Iran Attempts and Fails to Shoot Down U.S. Drone
An unarmed U.S. military Predator surveillance drone was fired at by Iranian military jets last week in international airspace over the waters of the Persian Gulf, the Pentagon disclosed on Thursday.
ABC News reported that officials stressed that the U.S. drone had never entered Iranian territory and that the entire incident occurred in international airspace.
The drone was not hit by the plane's gunfire and was able to return to its undisclosed base in the region, the report said.
At a Pentagon briefing, spokesman George Little told reporters that the incident had occurred last Thursday at approximately 4:50 a.m. Eastern Time when an unarmed Predator drone "conducting routine surveillance" over the Gulf "was intercepted by Iranian Su-25 Frogfoot aircraft and was fired upon with guns."
The incident occurred 16 nautical miles off the Iranian coastline, Little said. The internationally recognized territorial limit of waters and airspace begins 12 nautical miles from a nation's coastline. Though Little did not disclose where the incident occurred, a defense official told ABC News that it occurred in the northern part of the Persian Gulf east of Kuwait.
The White House and Defense Secretary Leon Panetta were informed of the incident as quickly as it happened, as were relevant members of Congress, reported ABC News. The incident was not disclosed until Thursday when CNN was first to reveal the details of the incident.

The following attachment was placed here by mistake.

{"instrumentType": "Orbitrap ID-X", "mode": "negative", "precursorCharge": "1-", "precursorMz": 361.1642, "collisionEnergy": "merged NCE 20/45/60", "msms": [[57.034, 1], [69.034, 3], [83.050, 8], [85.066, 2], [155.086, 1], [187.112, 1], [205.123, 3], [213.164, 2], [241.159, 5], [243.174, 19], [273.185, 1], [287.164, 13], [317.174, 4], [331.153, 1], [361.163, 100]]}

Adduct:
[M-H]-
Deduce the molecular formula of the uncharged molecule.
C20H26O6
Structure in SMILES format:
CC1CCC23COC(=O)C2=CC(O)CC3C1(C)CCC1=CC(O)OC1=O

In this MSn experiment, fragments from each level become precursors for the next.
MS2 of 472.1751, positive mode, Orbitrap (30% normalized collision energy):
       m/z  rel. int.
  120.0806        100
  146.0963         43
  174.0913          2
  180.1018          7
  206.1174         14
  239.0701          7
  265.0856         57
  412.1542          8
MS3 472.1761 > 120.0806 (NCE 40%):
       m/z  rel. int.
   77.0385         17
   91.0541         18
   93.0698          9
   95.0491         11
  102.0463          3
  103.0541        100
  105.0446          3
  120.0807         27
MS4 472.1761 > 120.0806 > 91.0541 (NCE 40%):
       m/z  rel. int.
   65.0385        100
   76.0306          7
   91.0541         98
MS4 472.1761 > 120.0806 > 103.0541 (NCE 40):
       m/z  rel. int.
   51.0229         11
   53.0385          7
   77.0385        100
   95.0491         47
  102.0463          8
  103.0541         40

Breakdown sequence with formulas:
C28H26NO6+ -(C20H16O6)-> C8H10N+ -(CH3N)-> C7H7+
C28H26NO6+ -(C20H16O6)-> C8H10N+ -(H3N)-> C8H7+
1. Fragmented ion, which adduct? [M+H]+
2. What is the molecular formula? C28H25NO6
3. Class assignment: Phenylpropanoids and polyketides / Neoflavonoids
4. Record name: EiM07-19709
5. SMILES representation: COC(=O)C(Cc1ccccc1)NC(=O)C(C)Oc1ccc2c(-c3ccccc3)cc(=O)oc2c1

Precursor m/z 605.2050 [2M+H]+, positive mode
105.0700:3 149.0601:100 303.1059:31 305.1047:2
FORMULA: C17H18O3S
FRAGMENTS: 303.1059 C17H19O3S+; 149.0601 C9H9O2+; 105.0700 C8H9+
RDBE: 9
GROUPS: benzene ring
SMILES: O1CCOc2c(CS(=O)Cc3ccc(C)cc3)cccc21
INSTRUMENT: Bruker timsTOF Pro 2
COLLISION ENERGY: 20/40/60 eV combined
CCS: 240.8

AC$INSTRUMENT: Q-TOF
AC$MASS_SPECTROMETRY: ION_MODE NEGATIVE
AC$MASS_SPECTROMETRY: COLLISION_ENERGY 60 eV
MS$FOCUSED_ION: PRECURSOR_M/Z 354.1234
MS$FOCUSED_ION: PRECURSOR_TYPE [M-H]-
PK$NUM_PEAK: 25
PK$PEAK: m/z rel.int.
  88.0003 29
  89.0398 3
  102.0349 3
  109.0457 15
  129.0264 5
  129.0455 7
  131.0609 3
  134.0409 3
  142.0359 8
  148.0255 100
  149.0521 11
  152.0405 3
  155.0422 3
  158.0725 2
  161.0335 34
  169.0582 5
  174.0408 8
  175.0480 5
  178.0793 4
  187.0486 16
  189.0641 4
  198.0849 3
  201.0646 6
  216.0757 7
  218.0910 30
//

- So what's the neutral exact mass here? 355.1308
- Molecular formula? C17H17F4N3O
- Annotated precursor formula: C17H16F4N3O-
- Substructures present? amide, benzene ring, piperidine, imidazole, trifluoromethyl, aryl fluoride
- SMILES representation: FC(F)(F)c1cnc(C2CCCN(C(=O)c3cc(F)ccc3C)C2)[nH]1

Little said that the Pentagon does not talk about classified missions like the one the Predator was undertaking, but decided to go public with details following "the unauthorized leak."
Little said that the United States communicated to Iran via Swiss intermediaries that "we will continue to conduct surveillance flights over international waters over the Arabian Gulf consistent with long-standing practice."
He described last Thursday's incident as the first time that an unmanned American aircraft has been shot at over the international waters of the Persian Gulf.
When asked if the United States considered the shooting an "act of war", Little said he was "not going to get into legal labels."
He added, "The reality is that we have a wide range of options, as I said before, to protect our assets and our forces in the region and will do so when necessary." He later acknowledged that no manned American aircraft had responded to the incident.
Last December, Iran boasted that its military forces had shot down a Lockheed Martin RQ-170 stealth UAV.